Jeremy Scahill's new book, "Dirty Wars: The World is a Battlefield," is as approaching a dark cavity in an old tree. One would instinctively say, "I don't wanna go there- there are creepy, crawly things, and, I'm better off not knowing."
Life is filled with shadowy foreboding places, but most Americans are conditioned to look the other way. They defend their ignorance with great vigor, especially as to national security and war.
But reporter Scahill has cared enough to look, probe, poke, peek, and examine the dark hollow of the Global War on Terror.
This book tells the story of the expansion of covert US wars, the abuse of executive privilege, state secrets, and the embrace of unaccountable elite military units who answer only to the White House.
The recent Boston events offer the simplest, but not encouraging answer; not easily. Twelve years of continuous war in which the full extent of US activities are just now being revealed by serious independent journalists as Scahill. Few would deny the vicious cycle from which there appears to be no ready respite.
Scahill's book takes a closer look at two of the most explosive themes. 1) The White House gave the military explicit permission to spy, torture, and assassinate with official cover-up where ever wanted. There were torture chambers where untold numbers of mostly innocent Muslims suffered at the height of these hyper-aggressive counter-terror operations.
Fuse that with 10 years of extra-judicial drone strikes. Then would it be so hard to imagine where these new elements of terror, the freshly minted martyrs and the al Qaeda-affiliated groups in Yemen, Pakistan, North Africa and beyond were coming from?
Iraq could serve as a lab for creating a new kill/ capture machine, centered on JOSC.
This would be held accountable to only a small group of White House, and Pentagon insiders.
In many ways, this was the vision of the war-type Rumsfeld and Cheney longed for. No accountability, maximum secrecy, and total flexibility.
A national magazine asked in 2009 about the responsibility for the torture and abuse allegations raised against Task Force 121 in Iraq, otherwise known as NAMA (Nasty-Ass Military Area).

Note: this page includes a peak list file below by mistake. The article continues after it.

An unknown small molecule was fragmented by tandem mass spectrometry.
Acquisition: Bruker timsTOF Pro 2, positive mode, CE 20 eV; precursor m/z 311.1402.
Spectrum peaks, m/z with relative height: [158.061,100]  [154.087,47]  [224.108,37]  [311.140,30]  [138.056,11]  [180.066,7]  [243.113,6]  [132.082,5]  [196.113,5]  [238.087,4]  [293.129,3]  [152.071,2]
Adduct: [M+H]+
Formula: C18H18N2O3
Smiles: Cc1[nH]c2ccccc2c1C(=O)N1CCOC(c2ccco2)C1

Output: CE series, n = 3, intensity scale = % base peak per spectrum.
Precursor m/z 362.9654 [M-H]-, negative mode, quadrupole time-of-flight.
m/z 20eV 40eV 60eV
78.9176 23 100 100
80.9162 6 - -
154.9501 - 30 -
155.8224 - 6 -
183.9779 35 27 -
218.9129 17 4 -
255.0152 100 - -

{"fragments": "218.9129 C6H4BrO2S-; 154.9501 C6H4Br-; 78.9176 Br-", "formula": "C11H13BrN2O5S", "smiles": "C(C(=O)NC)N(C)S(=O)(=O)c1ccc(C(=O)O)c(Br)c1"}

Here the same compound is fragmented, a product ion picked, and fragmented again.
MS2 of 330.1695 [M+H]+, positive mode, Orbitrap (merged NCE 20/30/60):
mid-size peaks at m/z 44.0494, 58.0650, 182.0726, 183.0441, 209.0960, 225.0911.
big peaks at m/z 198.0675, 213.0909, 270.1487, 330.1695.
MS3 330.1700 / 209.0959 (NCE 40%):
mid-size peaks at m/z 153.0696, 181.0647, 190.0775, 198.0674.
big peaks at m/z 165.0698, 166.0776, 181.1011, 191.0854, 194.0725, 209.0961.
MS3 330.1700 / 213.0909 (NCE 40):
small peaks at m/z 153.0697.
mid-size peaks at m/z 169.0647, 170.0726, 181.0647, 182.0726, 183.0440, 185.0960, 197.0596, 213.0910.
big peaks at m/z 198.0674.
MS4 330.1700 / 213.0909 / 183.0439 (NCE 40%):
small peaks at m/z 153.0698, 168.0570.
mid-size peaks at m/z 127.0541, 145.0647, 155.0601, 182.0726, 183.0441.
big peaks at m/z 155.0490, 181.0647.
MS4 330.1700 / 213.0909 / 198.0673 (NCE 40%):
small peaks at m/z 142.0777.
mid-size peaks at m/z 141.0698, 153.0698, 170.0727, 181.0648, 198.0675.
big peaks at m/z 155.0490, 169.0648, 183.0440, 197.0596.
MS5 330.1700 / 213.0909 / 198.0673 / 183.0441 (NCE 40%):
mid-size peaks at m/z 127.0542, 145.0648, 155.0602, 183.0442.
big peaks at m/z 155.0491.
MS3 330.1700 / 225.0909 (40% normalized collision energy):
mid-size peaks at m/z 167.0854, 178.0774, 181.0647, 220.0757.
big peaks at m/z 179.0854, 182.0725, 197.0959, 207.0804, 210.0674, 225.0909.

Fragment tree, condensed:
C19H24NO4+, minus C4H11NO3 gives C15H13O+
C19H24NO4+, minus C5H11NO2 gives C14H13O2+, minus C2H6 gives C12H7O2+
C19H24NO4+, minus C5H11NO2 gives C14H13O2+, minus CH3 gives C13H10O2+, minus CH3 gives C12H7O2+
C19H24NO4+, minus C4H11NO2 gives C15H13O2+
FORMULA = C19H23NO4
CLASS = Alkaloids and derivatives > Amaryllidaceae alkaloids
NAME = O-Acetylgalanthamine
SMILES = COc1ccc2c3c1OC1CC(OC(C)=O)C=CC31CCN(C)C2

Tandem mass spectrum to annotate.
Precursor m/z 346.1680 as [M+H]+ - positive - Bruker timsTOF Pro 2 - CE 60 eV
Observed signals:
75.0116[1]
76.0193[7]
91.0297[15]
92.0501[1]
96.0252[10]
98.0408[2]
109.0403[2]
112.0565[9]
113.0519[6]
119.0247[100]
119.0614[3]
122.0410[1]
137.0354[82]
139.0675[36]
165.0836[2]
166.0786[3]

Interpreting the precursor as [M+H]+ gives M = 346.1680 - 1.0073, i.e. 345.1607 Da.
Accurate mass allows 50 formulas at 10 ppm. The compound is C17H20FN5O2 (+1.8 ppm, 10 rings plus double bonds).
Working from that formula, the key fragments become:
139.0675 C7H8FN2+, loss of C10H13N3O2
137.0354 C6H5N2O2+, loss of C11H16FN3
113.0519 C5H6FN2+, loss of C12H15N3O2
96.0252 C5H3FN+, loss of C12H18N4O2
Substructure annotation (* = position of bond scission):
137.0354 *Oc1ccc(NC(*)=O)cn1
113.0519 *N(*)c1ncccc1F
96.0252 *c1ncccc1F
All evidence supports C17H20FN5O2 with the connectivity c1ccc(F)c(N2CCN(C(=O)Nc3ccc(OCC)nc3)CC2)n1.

At Camp NAMA was a "Soft Room" for cooperative and high-ranked detainees, Blue and Red rooms for medium-intensity interrogations. The Black Room was preserved from its days as a torture chamber under Saddam. For good measure, the Task Force kept meat hooks that hung from the ceiling during the Iraqi dictators reign of terror in place for their use. It was here that JSOC (Joint Special Operations Command).
Today, the Global War on Terror has been institutionalized by the Obama White House, using drone, cruise missile, and Special Ops raids. Future US presidents, of either party, will inherit a streamlined process for assassinating enemies American enemies, perceived or real. They will inherit an executive branch with sweeping power, rationalized under the banner of national security.
Author Scahill says,"I think we're living in a world where we're won't be immune to the payback for some of the things we've done. Unless we as a society, completely re-imagine what a national security policy would look like. It would be one that recognizes the dignity of other people around the world to practice their religion or determine their form of government. Unless Americans are willing to do this, they're doomed to see a repeat of a 9/11 attack, or something that's smaller scale, but constant.
Scahill's book tells the story of the expansion of covert wars, the abuse of executive privilege, state secrets, and the embrace of unaccountable elite military units who answer only to the White House. Five hundred and twenty pages later, he concludes with a simple question, "Americans must painfully ask, how does a war like this end."
To counter the down-side of Mr. Scahill's book there should be an up-side. Television, no matter which network, has yea-many minutes of bad stuff, and maybe one eighth good stuff at the end.